“Lockport Prairie is one of a few locations along the Des Plaines River where Hine’s emerald dragonflies successfully breed,” said Dave Robson, the Forest Preserve District of Will County’s natural resource management supervisor. “Loss or degradation of any of these areas could be fatal for the long-term survival of the Hine’s emerald dragonfly in Illinois.”

That is why Lockport Prairie has been designated by the U.S. Fish and Wildlife Service as a critical habitat unit within the federal recovery plan for the species, Robson added. 

Mate and expire

The larvae, waiting to be released.

Monday’s release was three years in the making. Eggs were harvested from female dragonflies from various parts of the Des Plaines River Valley by the University of South Dakota. Extracting the eggs is simple, once the females are caught with butterfly nets.

“If you take that female and dip the tip of her abdomen … into water, it’s a cue for them to release eggs,” Ortega explained.

The window to harvest eggs is small. After growing as larvae for years, adult dragonflies have a short lifespan. 

“Adults generally only live for 3 to 6 weeks,” Ortega said. “That’s fairly common with insects. They spend much more time growing in the larval stage, and by the time they’re adults they are just looking to mate and expire.”

Once eggs are collected, the larvae are raised in captivity in labs at the South Dakota school, the Forest Preserve District of DuPage County’s Urban Stream Research Center, and Genoa National Fish Hatchery in Wisconsin. Of the 30 larvae released at Lockport Prairie, 24 were reared at the university and six at the DuPage County site.

The collaboration is part of an experimental program, said Daniel Soluk, a biology professor at the University of South Dakota who has been working with the species since it was listed as endangered in 1995.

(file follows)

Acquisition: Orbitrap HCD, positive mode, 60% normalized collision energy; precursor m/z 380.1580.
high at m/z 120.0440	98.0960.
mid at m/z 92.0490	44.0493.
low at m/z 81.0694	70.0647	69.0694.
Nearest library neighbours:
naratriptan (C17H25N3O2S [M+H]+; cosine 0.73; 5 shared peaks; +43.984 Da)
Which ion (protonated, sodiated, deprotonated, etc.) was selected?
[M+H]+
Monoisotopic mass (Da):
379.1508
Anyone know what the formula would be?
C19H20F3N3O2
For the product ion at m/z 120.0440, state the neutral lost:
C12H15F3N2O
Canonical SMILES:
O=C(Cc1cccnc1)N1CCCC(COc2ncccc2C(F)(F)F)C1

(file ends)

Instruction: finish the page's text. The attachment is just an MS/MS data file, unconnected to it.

“The ultimate goal is to generate large numbers of adults to enhance or stabilize the population in Illinois, which has been reduced to a low number since the 1990s,” he said. 

Normally, the dragonflies would have been allowed to mature in the labs to adulthood before being released, but that wasn’t possible this year due to the COVID-19 pandemic. Instead, the larvae were mailed to Ortega’s home so he could transport the insects to the preserve where they could quickly morph into adults. 

Endangered species 

Each Hine's emerald dragonfly larvae was individually packaged prior to release.

Hine’s emerald dragonflies are only found in Illinois, Michigan, Missouri and Wisconsin. And in Illinois, other than Will County, they are only found in Cook, DuPage and possibly Lake and Winnebago.

Although the Hine’s emerald dragonflies released Monday mature to final larval stage in around three years, those in the wild take longer.

“In a natural setting, between egg and adulthood is between four and five years,” Ortega said. “They’re a very long-lived, very slow-growing dragonfly.”

Some of the more common dragonfly species can make it to adulthood in three to nine months. The slow maturation process for the Hine’s emerald dragonfly is one of the reasons the species is endangered.

“When you are stuck in very small habitat for so long, any change … in those five years and you are totally at risk,” Ortega said.